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My plea to the Church in America: Don't turn your back on Ukraine

People put flowers at a 'memory wall' for fallen defenders of Ukraine in the Russian-Ukrainian war, during a ceremony commemorating killed Ukrainian fighters, on Ukrainian Volunteer Day, on March 14, 2023 in Kyiv, Ukraine. Last February, Russia's military invaded Ukraine from three sides and launched airstrikes across the country. Since then, Moscow has withdrawn from north and central parts of Ukraine, focusing its assault on the eastern Donbas region, where it had supported a separatist movement since 2014. But the threat of aerial attacks persists across the country. | Getty Images/Roman Pilipey

There’s a conspiratorial narrative growing that the U.S. government’s aid to Ukraine is being funneled to bad actors, the Biden family, and Ukrainian officials. As a non-profit leader serving 1,800 churches in Ukraine, many of which are on the frontlines and coordinating efforts with the military, I see no signs of this conspiracy.

The only conspiracy that appears to be true is that Vladimir Putin’s end game is to steal and destroy his neighbor.

I’ve just returned from Ukraine, where our delegation from CityServe International assessed the situation on the ground and delivered life-saving aid. Cities inside and alongside the warzone, like in Kherson, are in desperate need of tangible love and compassion. It is heartbreaking to see young children and the elderly shivering in the dark.

With much of their energy production gone, and their infrastructure and power grid repeatedly attacked by the Russians, the people of Ukraine are truly in a “light or death” situation. In addition to providing life-saving food, medical supplies, and shelter, we are furnishing churches with generators that will turn on the heat and electricity. In a country starving for energy, these generators transform their churches into places of refuge for those left to freeze in the dark with no electricity in their homes. Church buildings have become multi-functioning. Sanctuaries are now safehouses and trauma centers. I witnessed this firsthand last week while in Kherson when speaking to a congregation there. The generators turned this church into a literal lighthouse of warmth, light, and hope. As I spoke to the congregation the sounds of Russian bombs pounded nearby, yet it did not stop the people from praying, worshiping, and treasuring their church family.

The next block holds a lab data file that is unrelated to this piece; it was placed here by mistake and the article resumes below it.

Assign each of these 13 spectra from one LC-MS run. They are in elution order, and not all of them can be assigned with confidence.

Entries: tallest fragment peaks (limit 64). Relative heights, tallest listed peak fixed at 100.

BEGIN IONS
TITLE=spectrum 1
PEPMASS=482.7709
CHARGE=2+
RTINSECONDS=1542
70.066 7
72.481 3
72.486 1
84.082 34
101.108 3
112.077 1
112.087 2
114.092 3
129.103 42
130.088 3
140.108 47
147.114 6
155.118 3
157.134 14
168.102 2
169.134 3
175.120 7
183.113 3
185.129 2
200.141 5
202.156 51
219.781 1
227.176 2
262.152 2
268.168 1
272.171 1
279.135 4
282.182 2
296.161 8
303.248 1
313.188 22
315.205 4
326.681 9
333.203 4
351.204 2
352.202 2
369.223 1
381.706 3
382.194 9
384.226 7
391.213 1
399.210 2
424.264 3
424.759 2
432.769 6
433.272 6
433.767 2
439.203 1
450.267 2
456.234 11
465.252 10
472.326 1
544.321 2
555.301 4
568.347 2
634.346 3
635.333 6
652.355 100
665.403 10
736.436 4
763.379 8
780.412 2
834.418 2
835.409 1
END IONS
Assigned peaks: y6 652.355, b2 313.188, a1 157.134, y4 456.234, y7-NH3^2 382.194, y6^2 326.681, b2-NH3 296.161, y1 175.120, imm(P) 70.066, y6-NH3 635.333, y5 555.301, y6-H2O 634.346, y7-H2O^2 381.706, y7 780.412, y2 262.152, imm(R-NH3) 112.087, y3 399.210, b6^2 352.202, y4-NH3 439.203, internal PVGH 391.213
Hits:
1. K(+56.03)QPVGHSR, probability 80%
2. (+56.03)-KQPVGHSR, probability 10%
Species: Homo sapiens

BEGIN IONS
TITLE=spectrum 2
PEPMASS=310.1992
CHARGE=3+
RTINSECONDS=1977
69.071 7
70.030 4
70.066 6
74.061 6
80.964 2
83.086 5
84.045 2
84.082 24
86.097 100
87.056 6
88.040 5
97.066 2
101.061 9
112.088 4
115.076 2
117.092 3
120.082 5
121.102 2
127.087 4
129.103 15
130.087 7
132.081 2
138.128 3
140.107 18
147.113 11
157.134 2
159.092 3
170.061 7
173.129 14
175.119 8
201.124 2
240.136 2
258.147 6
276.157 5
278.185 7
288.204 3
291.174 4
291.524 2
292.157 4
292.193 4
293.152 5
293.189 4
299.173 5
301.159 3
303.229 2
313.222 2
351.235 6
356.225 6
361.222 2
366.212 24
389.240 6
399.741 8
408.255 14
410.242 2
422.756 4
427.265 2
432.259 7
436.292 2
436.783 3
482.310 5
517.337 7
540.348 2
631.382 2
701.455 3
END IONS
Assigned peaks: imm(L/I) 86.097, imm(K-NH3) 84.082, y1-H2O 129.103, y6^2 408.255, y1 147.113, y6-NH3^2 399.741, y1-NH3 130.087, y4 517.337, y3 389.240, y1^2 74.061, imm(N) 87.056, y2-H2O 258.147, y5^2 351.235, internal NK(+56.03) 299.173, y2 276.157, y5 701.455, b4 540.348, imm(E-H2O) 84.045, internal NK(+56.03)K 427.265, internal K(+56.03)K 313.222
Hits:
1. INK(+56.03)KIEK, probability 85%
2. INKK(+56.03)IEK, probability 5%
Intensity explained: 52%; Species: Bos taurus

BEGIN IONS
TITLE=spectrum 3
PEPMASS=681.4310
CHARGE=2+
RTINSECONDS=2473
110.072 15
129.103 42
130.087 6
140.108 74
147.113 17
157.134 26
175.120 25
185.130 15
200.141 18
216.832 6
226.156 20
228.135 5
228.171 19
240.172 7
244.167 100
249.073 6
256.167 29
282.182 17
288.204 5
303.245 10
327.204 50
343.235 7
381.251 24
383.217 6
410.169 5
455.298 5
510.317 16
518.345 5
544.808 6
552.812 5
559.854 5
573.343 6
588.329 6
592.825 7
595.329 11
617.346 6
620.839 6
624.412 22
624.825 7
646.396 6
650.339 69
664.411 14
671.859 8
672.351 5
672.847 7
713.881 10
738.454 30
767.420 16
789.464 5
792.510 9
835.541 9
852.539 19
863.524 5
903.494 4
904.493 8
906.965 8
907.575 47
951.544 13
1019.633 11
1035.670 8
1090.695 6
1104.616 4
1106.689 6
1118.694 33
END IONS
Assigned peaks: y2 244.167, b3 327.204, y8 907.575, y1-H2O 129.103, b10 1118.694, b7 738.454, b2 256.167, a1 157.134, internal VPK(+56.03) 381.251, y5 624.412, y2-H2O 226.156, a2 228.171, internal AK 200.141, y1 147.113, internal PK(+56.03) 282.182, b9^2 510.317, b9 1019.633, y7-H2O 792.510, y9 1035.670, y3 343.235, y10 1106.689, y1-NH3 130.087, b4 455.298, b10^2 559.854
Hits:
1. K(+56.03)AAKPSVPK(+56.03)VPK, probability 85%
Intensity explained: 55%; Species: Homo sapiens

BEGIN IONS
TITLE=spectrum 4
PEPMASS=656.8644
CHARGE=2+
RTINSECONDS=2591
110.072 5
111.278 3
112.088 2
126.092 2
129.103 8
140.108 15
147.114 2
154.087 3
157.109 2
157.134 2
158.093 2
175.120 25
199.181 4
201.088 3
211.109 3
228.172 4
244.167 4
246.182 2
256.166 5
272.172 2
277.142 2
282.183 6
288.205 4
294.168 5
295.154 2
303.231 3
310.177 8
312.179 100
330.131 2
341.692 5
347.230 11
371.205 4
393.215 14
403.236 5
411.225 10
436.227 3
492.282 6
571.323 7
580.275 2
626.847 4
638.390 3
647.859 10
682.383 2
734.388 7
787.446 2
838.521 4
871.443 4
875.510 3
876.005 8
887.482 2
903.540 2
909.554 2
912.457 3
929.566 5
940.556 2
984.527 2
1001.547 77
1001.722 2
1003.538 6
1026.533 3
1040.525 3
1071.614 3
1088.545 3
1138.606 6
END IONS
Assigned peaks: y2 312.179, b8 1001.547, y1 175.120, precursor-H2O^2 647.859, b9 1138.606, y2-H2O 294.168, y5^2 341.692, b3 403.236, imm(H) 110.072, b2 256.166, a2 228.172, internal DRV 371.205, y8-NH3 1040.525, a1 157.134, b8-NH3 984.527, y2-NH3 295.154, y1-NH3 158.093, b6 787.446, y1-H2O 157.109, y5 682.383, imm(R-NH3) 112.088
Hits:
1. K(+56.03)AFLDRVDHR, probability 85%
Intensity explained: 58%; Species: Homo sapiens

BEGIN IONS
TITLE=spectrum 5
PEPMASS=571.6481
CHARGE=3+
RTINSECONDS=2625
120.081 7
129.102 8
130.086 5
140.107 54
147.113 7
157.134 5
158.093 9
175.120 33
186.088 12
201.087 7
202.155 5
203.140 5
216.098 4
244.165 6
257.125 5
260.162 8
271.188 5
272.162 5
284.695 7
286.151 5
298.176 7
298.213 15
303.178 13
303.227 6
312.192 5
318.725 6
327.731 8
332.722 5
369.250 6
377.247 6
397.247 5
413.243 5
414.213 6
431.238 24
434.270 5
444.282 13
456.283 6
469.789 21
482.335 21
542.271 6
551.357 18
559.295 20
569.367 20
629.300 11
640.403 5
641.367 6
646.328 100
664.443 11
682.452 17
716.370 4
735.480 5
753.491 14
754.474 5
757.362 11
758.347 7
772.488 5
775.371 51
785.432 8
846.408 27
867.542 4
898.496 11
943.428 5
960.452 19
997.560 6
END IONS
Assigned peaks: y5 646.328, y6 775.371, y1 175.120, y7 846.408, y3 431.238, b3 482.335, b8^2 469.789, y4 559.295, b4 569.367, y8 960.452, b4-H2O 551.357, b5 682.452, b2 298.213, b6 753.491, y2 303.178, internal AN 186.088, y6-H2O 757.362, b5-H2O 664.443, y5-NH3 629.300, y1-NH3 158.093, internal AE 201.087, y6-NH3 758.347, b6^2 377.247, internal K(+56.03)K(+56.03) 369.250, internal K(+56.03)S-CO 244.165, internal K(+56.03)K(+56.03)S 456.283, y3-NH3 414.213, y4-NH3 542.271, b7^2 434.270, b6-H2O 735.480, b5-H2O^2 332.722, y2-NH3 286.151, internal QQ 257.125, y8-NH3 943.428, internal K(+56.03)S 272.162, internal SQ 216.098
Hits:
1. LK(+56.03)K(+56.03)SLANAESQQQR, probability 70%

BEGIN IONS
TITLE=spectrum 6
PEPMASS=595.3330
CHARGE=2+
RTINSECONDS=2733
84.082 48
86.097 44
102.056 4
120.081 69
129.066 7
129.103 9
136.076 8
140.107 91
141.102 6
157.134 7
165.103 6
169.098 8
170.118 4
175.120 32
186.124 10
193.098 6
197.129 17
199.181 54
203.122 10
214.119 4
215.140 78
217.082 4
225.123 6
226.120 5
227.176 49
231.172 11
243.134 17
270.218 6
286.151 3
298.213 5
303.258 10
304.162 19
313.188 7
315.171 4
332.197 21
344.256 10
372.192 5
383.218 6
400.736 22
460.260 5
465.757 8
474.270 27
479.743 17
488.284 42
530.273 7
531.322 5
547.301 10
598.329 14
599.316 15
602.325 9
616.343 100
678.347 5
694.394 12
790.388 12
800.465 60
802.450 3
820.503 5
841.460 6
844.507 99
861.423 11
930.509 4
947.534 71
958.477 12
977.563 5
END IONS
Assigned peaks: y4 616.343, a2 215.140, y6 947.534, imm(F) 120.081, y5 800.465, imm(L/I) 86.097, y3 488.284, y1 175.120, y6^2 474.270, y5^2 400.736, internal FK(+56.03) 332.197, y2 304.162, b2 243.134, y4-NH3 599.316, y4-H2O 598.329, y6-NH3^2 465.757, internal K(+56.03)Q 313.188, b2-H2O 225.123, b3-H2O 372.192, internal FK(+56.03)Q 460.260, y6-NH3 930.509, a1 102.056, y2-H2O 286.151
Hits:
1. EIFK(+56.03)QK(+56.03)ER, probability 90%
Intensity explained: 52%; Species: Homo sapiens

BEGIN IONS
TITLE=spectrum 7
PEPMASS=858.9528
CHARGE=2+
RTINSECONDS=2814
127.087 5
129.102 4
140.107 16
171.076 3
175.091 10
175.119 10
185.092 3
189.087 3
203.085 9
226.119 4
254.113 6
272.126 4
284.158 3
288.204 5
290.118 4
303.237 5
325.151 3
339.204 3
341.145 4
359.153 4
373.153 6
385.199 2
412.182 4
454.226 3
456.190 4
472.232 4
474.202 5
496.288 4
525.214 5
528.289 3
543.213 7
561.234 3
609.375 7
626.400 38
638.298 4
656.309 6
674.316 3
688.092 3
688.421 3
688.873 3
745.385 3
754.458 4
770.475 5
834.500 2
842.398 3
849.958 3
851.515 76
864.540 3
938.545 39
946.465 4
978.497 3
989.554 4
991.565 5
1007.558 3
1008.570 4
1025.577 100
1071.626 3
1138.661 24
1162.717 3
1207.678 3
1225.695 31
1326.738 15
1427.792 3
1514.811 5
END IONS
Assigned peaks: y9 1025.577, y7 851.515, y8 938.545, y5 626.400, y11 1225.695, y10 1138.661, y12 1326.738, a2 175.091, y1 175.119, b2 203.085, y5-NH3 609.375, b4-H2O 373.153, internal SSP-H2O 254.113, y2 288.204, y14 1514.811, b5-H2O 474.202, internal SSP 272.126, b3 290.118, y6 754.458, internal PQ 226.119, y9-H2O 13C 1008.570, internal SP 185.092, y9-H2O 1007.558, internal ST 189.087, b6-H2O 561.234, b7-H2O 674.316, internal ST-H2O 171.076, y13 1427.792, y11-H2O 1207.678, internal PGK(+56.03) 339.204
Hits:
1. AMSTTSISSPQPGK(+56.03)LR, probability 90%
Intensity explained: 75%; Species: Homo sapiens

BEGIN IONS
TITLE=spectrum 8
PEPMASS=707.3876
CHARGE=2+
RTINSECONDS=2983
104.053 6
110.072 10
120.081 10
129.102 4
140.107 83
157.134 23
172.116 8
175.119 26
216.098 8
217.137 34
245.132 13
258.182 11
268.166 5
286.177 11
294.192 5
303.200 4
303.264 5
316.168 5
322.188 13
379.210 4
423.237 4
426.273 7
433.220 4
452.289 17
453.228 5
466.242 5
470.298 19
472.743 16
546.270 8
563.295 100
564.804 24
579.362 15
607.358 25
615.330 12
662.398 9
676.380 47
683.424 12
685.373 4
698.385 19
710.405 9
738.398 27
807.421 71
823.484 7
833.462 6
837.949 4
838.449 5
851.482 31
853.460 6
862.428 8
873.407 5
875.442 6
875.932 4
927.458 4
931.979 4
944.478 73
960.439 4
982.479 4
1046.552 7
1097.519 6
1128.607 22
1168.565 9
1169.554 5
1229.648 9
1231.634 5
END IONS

We also visited Bucha, the site of a Russian massacre, and the location of the well-known mass grave. Thanks to the generosity of our donors, we were able to distribute 1 million meals in that bereaved community. Our trip ended in Kyiv, where we dedicated five new C-train homes for Ukrainian families. These are temporary, prefabricated homes that provide shelter for homeless families whose homes are uninhabitable due to Russian shelling of residential areas. We also established a site for a future Family Trauma Center in Ukraine’s capital city.

This is all part of our ongoing effort to offer aid to distressed individuals and families throughout Ukraine. So far, we’ve assembled a network of over 6,000 churches in Eastern Europe that are aiding the people of Ukraine seven days a week.

One Ukrainian pastor I met told me, “In 2022, we have shed more tears than any other time in our lives.” I saw those tears on the ground in Ukraine myself. Yet the people I’ve met are strong, resilient, and brave. Nevertheless, both as individuals and as a country, many are facing the darkest season of their lives.

Imagine what it would be like for you and your family to go through something similar. What would you think of people blessed with an abundance of provisions, shelter, and electricity in other parts of the world refusing to help you because of compassion fatigue or fictitious conspiracies swirling about in the news and online?

Perhaps you have a philosophical problem with the level of government involvement and spending in foreign countries far from here. But nobody is advocating for a “blank check” policy for America’s support of Ukraine. Nevertheless, the amount of humanitarian aid getting to Ukraine is minuscule compared to the need, especially during the winter. To save lives and to protect the most vulnerable, all Americans will need to accept their responsibility to — personally — be a part of the solution for the “least of these” in Ukraine. Our “neighbor,” as Jesus made clear, means more than just our friend across the street.

That’s why I am pleading with the church in America, and across the world: please don’t allow political debates back home to cause you to grow numb to the plight of innocent victims in Ukraine. Our brothers and sisters there are in desperate need of food, medicine, shelter, and electricity. I’ve held their hands, prayed with them, and heard the bombs falling in a short radius from where they sleep at night.

This is a critical moment, and we can’t turn our backs on their suffering.

Dave Donaldson is co-founder and CEO of the charitable relief organization CityServe International based in Bakersfield, California.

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